56 UMMA Objects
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A small glazed porcelain piece resembling a cake stand. The base of the mold is wide, round and vertical rather than tapered. The top is detailed with a carved pattern that would imprint the rice cake being molded on it.<br />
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Rice cake stamps are used to impress designs upon rice cakes. They are generally made of wood or ceramic. Ceramic rice cake stamps normally come in the form of round stamps and consist of a patterned surface and a handle. Patterns, carved or raised, on the stamp vary from geometric lines to auspicious designs that wish for prosperity and longevity. Their small size makes them highly portable, while their simple yet contemporary designs have mad them popular among collectors. The University of Michigan Museum of Art collection includes nine white porcelain rice cake stamps. Some are gifts from Mr. and Mrs. Hasenkamp, and others are gifts from Ok Ja Chang and the Chang family.<br />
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This rice cake stamp features a geometric line design. Its walls are thick and heavy. The
Korean (Korean (culture or style))
Rice Cake Mold
1850 – 1899
Gift of Ok Ja Chang and the Chang Family
2009/2.84
A brass pin with a rounded, diamond shaped head and a long pointed needle on the bottom.
African (African (general, continental cultures))
Pin
1900 – 1985
Gift of Doran H. Ross
2010/1.175
Gold-weight in the shape of smooth rod attached to a rounded top with a triangular piece protruding outwards.
Akan (Akan (culture or style))
Gold-weight
1900 – 1985
Gift of Dr. and Mrs. Milford Golden
1986/2.131
The scene depicts a group of figures marching in the foreground from the left to the right of the composition. A thin sliver of land can be seen in the background. A man in the center carries a scythe over his shoulder. A woman in the center right carries a child on her back.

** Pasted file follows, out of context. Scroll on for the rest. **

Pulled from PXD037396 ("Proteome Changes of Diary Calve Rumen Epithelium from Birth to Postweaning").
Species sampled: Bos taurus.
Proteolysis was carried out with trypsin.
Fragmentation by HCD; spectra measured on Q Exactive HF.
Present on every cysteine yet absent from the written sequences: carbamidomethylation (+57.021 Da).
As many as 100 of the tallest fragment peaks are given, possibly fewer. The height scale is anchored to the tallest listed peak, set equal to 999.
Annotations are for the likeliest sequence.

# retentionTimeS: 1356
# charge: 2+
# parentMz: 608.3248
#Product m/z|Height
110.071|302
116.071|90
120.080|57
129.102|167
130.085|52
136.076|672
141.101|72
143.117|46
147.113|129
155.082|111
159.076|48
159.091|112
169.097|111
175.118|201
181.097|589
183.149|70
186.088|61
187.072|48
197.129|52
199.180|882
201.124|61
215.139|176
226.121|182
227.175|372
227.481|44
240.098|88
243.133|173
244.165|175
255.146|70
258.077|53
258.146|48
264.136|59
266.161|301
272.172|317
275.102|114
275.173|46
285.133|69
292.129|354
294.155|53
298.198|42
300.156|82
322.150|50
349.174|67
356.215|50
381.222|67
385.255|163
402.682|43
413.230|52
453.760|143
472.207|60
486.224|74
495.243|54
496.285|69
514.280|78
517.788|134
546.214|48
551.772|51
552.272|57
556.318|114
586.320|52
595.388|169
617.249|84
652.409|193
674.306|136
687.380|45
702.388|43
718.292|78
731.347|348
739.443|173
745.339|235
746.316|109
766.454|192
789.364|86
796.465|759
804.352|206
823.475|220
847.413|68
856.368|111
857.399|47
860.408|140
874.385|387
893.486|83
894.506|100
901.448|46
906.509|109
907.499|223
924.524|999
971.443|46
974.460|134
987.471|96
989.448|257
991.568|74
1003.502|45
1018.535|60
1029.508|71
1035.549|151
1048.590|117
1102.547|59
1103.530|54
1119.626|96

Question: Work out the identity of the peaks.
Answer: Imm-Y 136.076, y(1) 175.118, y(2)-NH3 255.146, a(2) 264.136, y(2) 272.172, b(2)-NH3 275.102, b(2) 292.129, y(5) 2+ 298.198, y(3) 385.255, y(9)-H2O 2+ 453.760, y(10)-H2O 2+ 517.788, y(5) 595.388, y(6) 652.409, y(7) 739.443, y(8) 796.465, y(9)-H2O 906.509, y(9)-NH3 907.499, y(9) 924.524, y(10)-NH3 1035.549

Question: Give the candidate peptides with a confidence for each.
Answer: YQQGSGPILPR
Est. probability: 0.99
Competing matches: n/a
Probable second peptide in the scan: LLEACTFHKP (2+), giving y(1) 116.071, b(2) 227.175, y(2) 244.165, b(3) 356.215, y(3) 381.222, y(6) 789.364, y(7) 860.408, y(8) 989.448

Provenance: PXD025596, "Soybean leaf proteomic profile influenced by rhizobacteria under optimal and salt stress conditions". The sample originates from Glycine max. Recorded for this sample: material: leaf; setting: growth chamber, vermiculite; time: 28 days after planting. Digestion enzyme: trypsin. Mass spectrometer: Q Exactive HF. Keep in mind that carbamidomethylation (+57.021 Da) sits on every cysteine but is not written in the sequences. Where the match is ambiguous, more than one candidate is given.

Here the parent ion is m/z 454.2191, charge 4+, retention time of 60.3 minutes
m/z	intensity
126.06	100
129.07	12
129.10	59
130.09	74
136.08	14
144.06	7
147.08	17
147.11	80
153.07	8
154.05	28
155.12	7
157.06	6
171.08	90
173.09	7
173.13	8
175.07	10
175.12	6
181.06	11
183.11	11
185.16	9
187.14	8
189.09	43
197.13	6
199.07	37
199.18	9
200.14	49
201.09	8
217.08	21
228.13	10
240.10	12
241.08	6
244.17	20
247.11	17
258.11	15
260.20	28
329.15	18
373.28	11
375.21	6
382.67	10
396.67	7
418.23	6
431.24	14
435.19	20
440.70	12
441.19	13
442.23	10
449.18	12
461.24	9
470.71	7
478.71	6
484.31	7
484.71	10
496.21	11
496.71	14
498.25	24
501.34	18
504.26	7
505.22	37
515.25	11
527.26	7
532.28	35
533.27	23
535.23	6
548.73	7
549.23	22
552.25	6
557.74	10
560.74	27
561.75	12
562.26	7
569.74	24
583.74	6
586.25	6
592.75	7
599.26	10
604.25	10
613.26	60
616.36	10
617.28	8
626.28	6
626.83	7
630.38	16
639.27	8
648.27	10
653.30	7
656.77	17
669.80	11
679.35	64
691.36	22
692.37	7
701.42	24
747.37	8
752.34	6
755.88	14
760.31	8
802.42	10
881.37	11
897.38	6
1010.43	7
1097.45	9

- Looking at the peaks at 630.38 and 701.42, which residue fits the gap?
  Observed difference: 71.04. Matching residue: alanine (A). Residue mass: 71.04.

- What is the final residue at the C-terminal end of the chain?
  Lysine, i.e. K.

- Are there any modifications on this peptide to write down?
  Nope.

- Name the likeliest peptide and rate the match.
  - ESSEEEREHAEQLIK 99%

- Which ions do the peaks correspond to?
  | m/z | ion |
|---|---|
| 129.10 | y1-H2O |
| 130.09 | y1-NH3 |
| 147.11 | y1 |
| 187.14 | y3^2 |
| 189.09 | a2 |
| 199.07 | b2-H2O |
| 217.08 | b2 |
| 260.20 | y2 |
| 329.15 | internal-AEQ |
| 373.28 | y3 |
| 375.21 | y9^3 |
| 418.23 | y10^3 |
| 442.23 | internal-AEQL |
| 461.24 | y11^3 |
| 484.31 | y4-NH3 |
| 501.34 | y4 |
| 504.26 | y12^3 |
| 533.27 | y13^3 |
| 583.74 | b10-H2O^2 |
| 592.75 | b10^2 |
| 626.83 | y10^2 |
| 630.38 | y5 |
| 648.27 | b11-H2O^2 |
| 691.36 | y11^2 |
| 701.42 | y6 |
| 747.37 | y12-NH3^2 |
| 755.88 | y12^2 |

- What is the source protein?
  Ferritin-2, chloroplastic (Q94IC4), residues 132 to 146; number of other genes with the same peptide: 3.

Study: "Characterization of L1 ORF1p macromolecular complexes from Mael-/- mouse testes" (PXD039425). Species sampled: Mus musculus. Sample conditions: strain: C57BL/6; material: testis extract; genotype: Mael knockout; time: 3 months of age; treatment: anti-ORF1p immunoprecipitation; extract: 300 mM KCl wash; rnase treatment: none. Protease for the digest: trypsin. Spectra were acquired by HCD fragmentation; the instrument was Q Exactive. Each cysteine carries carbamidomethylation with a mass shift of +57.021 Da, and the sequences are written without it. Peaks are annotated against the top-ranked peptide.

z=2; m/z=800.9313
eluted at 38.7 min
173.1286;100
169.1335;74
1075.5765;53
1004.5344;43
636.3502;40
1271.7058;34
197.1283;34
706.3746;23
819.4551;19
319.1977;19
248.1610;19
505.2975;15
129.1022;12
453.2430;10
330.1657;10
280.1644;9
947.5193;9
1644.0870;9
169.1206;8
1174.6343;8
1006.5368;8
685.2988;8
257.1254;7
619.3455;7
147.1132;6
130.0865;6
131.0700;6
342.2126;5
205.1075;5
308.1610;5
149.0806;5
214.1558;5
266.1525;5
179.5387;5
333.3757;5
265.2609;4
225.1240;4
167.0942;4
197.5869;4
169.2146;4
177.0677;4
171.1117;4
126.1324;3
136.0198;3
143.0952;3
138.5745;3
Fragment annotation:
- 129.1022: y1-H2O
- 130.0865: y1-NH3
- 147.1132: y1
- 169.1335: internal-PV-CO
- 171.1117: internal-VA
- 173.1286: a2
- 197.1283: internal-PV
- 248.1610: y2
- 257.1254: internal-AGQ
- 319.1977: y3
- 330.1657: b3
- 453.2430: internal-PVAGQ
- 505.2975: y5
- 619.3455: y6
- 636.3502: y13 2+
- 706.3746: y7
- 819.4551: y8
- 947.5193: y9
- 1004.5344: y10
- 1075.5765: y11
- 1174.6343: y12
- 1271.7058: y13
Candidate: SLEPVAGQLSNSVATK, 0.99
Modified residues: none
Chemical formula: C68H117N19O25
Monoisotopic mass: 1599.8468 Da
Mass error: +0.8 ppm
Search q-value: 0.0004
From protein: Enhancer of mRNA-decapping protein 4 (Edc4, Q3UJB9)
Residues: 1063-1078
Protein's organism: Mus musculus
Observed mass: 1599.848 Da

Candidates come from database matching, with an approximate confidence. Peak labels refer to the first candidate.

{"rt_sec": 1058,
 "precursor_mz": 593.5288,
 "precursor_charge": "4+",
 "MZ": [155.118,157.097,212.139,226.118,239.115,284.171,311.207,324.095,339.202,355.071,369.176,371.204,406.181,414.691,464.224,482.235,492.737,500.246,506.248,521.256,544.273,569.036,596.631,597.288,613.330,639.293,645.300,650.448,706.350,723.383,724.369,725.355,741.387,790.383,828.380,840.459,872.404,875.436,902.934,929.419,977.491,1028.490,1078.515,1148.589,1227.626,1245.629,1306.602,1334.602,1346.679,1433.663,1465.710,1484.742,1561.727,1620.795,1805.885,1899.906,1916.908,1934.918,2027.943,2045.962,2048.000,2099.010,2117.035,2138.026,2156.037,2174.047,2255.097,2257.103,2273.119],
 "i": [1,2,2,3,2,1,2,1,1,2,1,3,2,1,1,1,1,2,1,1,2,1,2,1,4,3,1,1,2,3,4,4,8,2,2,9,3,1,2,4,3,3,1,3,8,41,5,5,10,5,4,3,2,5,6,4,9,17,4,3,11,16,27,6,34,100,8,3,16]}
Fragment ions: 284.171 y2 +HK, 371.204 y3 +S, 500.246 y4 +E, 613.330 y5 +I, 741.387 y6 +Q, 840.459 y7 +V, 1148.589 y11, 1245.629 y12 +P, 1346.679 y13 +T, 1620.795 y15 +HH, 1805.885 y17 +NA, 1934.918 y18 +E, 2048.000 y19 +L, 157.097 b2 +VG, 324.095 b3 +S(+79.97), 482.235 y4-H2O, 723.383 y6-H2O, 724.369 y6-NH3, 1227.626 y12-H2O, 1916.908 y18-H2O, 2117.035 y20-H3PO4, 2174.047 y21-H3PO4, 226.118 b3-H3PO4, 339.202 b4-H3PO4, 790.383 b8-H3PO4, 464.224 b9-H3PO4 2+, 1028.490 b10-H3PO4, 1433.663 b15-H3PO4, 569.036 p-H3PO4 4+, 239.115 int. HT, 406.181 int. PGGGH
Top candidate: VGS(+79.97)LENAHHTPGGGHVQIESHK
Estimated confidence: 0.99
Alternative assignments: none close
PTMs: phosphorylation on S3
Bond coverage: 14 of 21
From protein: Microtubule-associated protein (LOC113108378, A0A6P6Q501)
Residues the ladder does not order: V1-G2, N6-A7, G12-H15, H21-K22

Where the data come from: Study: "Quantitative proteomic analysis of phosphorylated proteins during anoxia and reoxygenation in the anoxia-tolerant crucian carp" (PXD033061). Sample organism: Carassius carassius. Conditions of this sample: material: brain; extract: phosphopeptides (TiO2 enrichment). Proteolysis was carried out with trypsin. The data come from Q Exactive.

Käthe Kollwitz (German (culture, style, period))
The Weavers Cycle: March of the Weavers (from a set of 6 prints)
1897
Museum Purchase
1956/1.21
A large man with both arms raised, holding an ax over his head, is standing on a large log that is already partially split.
Raymond Creekmore
Axman
1930 – 1940
Courtesy of the Fine Arts Collection, U.S. General Services Administration, New Deal art project
1935.3
This small sculpture consists of a black rectangular base with spools on it, all spray painted black. A red wooden pole is sticking out of the center of the base and is holding up a thin red platform, with additional spools and a bright red ball on top. Multiple rubber belts are threaded among the spools on both the red and black elements.
Gordon Newton (American (North American))
Model No. 30183
1984
Gift of H. David Zucca
2013/2.302

Prestige Axe
20th century
Gift of Susan B. and John F. Ullrich
1998/1.51
Axe with wooden handle. The bottom of the handle is cylindrical with a small disc-shaped grip at the end, while the upper portion of the handle is composed of two figures on top of one another. They face opposing directions; the lower figure appears to be holding a knife while the other figure may be holding a musical instrument to its mouth. 
Yoruba (Yoruba (culture or style))
Ceremonial Axe
20th century
Gift of Susan B. and John F. Ullrich
1998/1.53
Gold-weight in the shape of a standing human figure holding a curved tool against a large, round object, sitting on a flat, square base.
Akan (Akan (culture or style))
Gold-weight
1965 – 1975
Gift of Dr. and Mrs. Milford Golden
1986/2.128

Marka (Marka)
Pestle, of Mortar and Pestle
1915 – 1925
Transfer from the Kelsey Museum of Ancient and Medieval Archaeology, Cummer Collection
1983/1.353.2
This photograph depicts a view of the construction site of a large building. There are piles of materials, two towering cranes and a view of other buildings in the background.
Garry Winogrand (American (North American))
Toronto
1969
Gift of Stanley T. Lesser, A.B. 1951, J.D. 1953
1981/2.65.10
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